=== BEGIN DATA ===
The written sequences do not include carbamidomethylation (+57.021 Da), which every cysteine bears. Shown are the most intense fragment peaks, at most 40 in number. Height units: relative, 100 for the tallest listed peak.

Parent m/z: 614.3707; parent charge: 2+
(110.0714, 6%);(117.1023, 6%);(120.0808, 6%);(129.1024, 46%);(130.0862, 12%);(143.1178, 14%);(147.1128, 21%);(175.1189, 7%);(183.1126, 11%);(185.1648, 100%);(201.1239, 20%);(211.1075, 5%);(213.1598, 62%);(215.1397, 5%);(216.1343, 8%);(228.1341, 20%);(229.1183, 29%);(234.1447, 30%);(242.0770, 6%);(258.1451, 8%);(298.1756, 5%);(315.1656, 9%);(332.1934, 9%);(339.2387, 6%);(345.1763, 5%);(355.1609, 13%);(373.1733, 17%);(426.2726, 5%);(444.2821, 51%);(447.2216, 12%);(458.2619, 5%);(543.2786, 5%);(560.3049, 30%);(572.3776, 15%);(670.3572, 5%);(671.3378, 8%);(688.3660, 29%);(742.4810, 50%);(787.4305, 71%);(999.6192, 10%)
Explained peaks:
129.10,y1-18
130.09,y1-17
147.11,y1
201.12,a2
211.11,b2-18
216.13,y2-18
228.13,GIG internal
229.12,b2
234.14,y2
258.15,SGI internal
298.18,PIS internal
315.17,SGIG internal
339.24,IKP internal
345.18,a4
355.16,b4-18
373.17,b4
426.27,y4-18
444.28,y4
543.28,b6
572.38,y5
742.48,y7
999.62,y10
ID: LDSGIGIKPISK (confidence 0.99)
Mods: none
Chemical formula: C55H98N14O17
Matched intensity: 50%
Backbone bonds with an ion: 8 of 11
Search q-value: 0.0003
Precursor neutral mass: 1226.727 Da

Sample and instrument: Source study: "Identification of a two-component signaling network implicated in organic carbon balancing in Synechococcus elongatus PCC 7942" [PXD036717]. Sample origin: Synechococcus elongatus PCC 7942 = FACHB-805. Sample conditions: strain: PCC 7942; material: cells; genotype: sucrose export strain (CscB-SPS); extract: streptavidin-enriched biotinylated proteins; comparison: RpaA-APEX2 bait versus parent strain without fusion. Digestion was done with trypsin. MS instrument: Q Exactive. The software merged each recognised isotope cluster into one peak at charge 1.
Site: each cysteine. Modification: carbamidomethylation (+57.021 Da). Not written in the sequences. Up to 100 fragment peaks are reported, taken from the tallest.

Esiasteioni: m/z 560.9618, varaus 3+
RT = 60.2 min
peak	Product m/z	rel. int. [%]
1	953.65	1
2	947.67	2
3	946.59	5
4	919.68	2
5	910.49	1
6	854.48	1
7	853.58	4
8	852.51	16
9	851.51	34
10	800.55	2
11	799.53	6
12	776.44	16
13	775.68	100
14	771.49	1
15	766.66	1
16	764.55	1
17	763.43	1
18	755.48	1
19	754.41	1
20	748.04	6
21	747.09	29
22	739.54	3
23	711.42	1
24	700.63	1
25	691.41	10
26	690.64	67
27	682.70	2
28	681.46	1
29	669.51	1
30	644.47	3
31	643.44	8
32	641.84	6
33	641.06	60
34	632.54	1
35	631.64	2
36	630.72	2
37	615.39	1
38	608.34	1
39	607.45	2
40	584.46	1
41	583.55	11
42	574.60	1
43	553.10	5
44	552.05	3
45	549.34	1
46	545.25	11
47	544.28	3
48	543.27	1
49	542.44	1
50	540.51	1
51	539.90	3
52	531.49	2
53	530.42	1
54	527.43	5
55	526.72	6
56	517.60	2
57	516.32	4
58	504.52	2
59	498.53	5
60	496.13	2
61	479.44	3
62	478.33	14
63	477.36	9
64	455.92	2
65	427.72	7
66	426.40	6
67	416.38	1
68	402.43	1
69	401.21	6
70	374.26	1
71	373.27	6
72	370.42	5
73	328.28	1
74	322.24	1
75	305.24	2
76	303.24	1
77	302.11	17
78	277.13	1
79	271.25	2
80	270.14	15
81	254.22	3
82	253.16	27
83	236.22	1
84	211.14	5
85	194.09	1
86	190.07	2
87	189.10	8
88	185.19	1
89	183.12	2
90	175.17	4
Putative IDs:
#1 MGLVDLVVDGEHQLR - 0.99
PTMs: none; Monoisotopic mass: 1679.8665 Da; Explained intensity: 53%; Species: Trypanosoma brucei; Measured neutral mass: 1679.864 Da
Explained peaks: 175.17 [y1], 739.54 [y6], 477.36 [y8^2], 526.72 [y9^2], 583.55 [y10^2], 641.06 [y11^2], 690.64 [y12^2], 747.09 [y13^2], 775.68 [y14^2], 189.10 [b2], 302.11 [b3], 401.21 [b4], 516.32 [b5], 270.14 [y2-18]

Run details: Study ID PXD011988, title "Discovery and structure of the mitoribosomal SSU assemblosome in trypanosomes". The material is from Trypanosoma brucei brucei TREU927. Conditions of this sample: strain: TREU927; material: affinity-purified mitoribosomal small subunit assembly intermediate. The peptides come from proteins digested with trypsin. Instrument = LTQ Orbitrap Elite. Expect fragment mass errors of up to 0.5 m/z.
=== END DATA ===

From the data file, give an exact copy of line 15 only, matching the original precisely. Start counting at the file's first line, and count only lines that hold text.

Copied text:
298.18,PIS internal